A Wife for Isaac

Genesis 24
A man takes his Bible, opens it at random, and points to a spot on the page. That spot says, “Judas went out and hanged himself.” Then he did the same thing again, and came up with this passage, “Go thou and do likewise.” After doing it a third time, he saw this, “And what you do, do quickly.” Another person goes to his astrologer for information on the future, so that he might know what fate has in store for him. Another person throws the dice, trusting in fate. Many people will claim to have a direct revelation from God about something in their life. What is common to all these people is this question: “How can I know what God’s will is for my life?” How can I know beyond a shadow of a doubt what God’s will is? How can I know whether or not this is the right person to marry, or whether or not I should take this business deal, or whether or not I should plant wheat or corn this year? We are not talking about something that is unimportant. These affect our whole lives.

We have seen Abraham’s ups and downs. We have seen him in faith, and we have seen him in doubt. But at the end of his life, there is no doubt left. He knows exactly what God’s will is for his life, since God has revealed it to him in His Word. Scholar Gordon Wenham says it this way: “He comes into history through the divine promises; he passes out of history with this promise on his lips.” Abraham’s command to his servant is the last recorded thing that Abraham says in Genesis. We see him live for awhile longer after Isaac acquires Rebekah. However, this is the last speech of Abraham. It is the last will and testament, if you will.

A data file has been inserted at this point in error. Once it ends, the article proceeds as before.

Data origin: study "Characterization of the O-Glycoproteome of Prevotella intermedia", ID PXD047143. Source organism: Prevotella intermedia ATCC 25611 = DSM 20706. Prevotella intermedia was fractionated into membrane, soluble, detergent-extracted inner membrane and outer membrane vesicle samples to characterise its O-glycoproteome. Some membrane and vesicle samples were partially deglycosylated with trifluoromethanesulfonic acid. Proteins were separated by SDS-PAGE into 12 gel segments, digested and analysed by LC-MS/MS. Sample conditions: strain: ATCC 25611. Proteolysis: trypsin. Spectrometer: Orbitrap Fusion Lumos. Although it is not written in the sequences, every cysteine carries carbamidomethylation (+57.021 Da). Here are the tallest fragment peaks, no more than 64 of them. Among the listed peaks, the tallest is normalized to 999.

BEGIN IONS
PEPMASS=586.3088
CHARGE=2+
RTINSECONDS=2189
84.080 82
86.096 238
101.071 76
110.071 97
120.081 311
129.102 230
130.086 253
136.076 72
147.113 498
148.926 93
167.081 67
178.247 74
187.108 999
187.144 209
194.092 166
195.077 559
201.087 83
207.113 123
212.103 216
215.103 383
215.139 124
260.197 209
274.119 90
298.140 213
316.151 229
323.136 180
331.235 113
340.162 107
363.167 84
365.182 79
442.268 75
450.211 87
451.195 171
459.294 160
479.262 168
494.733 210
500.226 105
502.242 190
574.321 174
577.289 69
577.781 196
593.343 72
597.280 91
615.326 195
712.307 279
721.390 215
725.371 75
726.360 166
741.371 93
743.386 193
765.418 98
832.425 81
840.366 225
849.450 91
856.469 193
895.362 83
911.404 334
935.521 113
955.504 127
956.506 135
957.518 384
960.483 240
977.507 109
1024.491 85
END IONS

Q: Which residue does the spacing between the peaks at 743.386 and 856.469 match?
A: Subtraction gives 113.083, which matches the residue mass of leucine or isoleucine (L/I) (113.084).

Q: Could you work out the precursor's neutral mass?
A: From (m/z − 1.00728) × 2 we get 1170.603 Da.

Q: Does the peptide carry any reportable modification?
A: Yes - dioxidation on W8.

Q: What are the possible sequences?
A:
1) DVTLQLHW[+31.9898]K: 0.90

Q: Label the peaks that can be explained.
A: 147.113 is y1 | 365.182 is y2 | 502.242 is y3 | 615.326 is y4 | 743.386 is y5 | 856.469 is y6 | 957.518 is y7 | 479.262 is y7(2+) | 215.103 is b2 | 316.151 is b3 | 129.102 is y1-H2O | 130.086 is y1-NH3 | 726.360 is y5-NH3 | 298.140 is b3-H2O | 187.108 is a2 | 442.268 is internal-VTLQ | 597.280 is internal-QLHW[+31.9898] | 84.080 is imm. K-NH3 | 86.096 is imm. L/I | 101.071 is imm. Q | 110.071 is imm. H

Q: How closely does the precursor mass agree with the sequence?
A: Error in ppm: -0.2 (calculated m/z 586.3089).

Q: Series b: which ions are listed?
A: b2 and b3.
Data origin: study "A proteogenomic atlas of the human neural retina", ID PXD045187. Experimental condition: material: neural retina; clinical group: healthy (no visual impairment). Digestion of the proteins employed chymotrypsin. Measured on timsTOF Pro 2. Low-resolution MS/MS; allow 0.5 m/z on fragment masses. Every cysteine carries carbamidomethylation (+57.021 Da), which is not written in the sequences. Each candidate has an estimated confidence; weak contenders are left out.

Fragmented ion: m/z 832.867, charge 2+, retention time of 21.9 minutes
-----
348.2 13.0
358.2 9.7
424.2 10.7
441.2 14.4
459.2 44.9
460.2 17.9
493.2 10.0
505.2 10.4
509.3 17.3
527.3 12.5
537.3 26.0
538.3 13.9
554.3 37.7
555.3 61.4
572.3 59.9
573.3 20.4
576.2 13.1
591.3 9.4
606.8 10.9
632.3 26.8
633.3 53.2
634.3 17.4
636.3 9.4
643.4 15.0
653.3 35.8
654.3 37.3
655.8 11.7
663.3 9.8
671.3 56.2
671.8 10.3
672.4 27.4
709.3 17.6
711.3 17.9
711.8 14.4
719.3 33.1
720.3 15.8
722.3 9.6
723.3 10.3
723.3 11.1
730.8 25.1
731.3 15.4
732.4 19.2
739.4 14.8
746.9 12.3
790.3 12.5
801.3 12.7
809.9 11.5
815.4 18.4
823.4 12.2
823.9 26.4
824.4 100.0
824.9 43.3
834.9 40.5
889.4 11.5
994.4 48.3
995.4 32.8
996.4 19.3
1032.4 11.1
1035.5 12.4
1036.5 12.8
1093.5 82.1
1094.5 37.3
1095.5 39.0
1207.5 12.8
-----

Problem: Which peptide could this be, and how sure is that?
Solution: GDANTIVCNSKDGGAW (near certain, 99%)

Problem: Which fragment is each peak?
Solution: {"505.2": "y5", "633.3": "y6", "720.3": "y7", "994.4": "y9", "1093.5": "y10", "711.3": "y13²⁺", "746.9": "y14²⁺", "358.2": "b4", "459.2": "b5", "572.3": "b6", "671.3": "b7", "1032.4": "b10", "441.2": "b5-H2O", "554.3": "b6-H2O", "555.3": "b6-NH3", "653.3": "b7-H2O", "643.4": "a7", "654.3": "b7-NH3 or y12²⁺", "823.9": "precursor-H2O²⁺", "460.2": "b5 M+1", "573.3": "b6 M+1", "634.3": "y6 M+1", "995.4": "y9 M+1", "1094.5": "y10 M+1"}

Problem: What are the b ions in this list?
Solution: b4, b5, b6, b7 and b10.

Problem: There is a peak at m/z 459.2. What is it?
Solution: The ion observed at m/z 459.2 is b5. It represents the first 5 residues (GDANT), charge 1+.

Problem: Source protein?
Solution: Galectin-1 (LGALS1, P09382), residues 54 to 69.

The first nine verses tell us of Abraham’s commissioning his servant to go and find a wife for Isaac. The most important thing about this commission is that the wife must not be a Canaanite, but must come from Abraham’s own kin. This practice of marrying only relatives is called “endogamy.” Any Israelite hearing this would immediately have understood the significance of this. Israelites were only to marry other Israelites. They were never to marry the foreign women either of Canaan or of Egypt. In the same way, Christ only married the flesh of His flesh and the bone of His bone. Those who are married to Christ are those who believe in Him, and are therefore the children of Abraham, as Paul says in Galatians. Paul says in 1 Corinthians 7:39 that we must marry only in the Lord.

Young people, this is directly addressed to you. You will be wondering about whom you are to marry in this life. You’ll be wondering about what God’s will is. Here part of God’s will: marry only in the Lord. It should not be even a remote option to marry someone who does not know Jesus as Lord and Savior. That should be your very first concern, as it was Abraham’s. Notice his vehemence about the topic: verse 3: Abraham wants the servant to swear by the Lord, the God of heaven, that the servant will not try to find a wife for Isaac from the daughters of the Canaanites. He even makes his servant place his hand under his thigh in confirmation of this. Probably the phrase “under the thigh” is a euphemism for the male organ of procreation: what Abraham is saying is that the servant must swear also by the offspring that comes from Abraham’s own loins, ultimately, by Christ Himself. Now, the command here to marry only in the Lord does not limit us to people only in our own denomination. The church is one universal church. The key here is whether that person believes in Jesus Christ as Lord and Savior apart from any works of their own. That person must believe the Gospel. If that person does not, then you may not marry that person. Victor Hamilton says it this way, “If Isaac is to inherit the land, he must not marry among those destined to disinherit the land.” So with us today: if we are going to inherit the entire earth, then we must not marry anyone who is not destined to inherit the entire earth. Differences in religion are perhaps the most difficult to overcome. It is hard enough marrying someone from another denomination. But to marry an unbeliever means that religion becomes a taboo subject and a source of strife between the married people. Abraham knew this; Jesus Christ knew this, and so must we. Young people, take note!